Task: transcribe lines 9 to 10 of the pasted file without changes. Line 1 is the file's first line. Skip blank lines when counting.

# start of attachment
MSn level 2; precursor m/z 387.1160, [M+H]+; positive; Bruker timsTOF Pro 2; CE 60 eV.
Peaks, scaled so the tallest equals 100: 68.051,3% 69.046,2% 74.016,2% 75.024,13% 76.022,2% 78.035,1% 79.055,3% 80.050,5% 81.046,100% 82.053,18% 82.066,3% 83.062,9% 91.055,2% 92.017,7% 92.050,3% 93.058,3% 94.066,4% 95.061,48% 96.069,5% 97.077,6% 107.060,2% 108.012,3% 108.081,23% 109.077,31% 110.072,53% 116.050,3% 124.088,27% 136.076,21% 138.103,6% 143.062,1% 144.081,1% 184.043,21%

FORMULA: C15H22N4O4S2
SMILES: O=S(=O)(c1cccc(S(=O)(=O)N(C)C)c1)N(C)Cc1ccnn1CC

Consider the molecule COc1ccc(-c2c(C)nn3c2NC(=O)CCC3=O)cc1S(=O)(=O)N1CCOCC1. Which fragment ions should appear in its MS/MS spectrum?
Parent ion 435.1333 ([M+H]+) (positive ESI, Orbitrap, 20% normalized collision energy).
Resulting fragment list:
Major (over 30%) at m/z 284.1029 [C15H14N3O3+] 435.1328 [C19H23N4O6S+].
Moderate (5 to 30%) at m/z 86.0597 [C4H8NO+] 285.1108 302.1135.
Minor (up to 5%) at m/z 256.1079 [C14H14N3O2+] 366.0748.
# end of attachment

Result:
Moderate (5 to 30%) at m/z 86.0597 [C4H8NO+] 285.1108 302.1135.
Minor (up to 5%) at m/z 256.1079 [C14H14N3O2+] 366.0748.